• Since the government imposes the tax, yes I don’t have a problem with them deciding how much can be sheltered from taxes. We can debate on whether it should be $3, or $3m, or infinity and beyond, but philosophically the government is the one doing the taxing.

              And before you go on blabbing about what has ALWAYS existed, take a deep breath and stop hyperventilating. You’re really showing your ignorance. IRAs didn’t even exist before 1974, 401k’s came on the block in 1978, etc. You may have “trusted” the government that they’d never take back their promises on the tax treatment of assets in one of these accounts, but you should be smart enough to remember that the only guarantees in life are…death and taxes.

              And by the way, you’re crazy if you insist that there’s no difference between $3 and $300 million. If everyone was retiring with $3 million or $300 million in assets, there would have been no need to incentivize retirement savings with preferential tax treatment in the first place. The whole reason these accounts were created in the first place was because companies were shifting away from defined benefit pensions and the government, all things being equal, would rather have people not enter into retirement at or near poverty and decided that it was cheaper to give tax credits to encourage personal savings – which people definitely do not do on their own in taxable accounts sufficiently.

              As with any government tax credit like this – see also the mortgage interest deduction – there’s a limit to the value derived from the tax savings to the government. Once you have $3m in your retirement account, you are probably going to save or invest extra money in your regular taxable brokerage account without the government prodding you to do so with a tax saving. When you have $3k in your retirement account, you probably won’t do either without the tax credit. Same as with encouraging someone to buy a house when they’ll be able to save a few thousand in taxes due to the deduction, once you are buying a $100m house we probably have better things we can spend our tax revenue on.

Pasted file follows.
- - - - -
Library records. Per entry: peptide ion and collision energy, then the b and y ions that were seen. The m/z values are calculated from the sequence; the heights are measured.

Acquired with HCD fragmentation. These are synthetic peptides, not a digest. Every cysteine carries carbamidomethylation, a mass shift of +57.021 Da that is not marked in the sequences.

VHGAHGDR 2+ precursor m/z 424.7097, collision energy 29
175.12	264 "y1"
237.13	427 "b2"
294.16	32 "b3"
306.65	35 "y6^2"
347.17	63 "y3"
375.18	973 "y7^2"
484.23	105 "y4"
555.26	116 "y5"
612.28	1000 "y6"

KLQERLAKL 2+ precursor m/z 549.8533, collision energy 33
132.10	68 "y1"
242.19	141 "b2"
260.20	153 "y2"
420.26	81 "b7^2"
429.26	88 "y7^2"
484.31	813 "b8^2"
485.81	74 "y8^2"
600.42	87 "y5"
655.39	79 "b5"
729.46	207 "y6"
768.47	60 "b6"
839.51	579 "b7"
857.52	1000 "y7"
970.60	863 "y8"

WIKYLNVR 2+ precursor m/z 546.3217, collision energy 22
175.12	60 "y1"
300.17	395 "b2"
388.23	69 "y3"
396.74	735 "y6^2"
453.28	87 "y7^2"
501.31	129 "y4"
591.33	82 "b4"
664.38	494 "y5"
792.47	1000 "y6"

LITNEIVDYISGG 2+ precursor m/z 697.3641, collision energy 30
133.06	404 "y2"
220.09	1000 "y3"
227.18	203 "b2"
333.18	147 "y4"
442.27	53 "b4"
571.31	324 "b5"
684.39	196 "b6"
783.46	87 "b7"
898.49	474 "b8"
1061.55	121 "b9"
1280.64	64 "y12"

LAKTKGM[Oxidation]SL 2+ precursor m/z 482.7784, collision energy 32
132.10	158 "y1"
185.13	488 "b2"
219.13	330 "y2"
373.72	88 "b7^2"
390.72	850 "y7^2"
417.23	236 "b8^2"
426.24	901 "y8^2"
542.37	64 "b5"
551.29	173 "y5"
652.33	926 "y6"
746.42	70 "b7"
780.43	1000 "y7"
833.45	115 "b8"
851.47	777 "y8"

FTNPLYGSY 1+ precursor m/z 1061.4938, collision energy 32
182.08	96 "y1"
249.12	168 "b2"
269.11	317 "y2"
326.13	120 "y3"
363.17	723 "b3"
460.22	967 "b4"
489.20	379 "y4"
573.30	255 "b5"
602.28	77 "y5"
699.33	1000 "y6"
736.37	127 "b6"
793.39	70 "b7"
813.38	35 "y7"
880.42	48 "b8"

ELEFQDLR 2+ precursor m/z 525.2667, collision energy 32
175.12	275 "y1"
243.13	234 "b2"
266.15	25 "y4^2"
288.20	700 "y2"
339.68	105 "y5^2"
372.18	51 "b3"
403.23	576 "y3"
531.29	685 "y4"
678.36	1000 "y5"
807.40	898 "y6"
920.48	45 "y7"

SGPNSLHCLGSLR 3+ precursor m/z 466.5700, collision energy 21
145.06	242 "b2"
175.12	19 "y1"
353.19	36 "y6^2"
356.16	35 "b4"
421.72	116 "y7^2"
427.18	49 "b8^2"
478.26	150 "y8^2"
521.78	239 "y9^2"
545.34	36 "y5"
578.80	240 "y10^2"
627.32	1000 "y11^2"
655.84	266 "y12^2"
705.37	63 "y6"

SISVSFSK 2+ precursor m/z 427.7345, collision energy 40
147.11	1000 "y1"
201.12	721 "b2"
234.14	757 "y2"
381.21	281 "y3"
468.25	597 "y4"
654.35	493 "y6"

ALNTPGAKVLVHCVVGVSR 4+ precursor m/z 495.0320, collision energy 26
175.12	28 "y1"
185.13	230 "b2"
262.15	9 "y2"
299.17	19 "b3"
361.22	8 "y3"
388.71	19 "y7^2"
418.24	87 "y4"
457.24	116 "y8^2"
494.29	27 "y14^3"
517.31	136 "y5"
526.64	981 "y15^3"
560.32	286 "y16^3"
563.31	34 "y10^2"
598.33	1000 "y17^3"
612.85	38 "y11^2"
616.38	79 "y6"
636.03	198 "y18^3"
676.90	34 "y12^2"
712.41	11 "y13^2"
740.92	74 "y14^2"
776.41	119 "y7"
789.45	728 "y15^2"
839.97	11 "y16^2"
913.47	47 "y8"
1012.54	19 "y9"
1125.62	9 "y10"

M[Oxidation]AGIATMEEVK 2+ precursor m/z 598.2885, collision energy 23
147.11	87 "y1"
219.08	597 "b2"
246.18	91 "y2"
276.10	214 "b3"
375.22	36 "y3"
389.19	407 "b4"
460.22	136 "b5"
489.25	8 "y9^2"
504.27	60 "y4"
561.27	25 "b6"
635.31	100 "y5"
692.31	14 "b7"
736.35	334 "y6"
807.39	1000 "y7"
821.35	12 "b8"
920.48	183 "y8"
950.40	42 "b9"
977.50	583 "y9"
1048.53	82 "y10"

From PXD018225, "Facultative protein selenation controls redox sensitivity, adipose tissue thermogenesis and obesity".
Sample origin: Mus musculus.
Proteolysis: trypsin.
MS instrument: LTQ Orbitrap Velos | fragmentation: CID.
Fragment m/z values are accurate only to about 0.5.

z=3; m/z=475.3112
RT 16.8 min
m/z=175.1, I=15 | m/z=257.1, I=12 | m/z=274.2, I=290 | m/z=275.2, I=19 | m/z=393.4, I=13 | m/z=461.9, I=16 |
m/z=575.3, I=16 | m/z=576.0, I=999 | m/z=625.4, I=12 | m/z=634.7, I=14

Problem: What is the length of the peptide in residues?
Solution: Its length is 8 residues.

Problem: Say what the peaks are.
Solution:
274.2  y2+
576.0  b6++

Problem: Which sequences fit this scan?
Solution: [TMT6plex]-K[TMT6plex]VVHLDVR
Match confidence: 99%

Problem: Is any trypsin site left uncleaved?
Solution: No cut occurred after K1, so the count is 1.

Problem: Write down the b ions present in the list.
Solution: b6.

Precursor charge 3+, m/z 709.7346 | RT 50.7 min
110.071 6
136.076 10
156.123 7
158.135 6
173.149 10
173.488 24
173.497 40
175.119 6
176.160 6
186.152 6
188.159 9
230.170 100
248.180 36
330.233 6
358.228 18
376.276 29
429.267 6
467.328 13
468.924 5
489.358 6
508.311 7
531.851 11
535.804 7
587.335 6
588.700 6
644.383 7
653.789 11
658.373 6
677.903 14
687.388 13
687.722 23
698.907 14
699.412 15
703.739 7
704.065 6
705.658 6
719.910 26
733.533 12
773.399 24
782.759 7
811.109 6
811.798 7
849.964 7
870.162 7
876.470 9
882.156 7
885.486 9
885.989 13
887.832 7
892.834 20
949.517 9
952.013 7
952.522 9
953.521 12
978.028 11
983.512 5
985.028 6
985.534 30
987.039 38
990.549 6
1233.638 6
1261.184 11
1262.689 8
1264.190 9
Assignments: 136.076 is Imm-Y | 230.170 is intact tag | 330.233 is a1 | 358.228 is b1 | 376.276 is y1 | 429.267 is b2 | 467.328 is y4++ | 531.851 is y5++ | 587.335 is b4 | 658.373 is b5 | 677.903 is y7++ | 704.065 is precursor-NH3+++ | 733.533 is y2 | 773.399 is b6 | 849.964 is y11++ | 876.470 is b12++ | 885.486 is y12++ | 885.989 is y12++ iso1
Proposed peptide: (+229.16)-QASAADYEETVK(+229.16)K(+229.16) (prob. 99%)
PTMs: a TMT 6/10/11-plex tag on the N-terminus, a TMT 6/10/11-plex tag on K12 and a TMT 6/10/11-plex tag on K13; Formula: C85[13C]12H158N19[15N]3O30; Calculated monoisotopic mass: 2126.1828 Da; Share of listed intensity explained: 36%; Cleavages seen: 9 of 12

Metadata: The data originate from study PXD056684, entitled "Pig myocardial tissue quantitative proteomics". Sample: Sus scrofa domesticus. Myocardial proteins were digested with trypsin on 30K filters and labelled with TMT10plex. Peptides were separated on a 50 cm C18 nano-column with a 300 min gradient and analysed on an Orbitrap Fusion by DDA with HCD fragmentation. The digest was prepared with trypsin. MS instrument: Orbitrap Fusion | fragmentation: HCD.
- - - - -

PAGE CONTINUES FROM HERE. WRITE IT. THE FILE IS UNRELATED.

The whole point of our politics is tradeoffs – that’s why we don’t either move to full on libertarianism on one end or socialism on the other. And finally to solve our long term deficit problems, you’re likely going to see changes to institutions whether they be retirement accounts of medicare that will leave each looking different than they do now. Sorry if you are brushing up against this proposed limit (Which will likely never happen anyway) but then again, why am I supposed to keep subsidizing your wealth with my tax dollars if you’re not in any danger of retiring in poverty?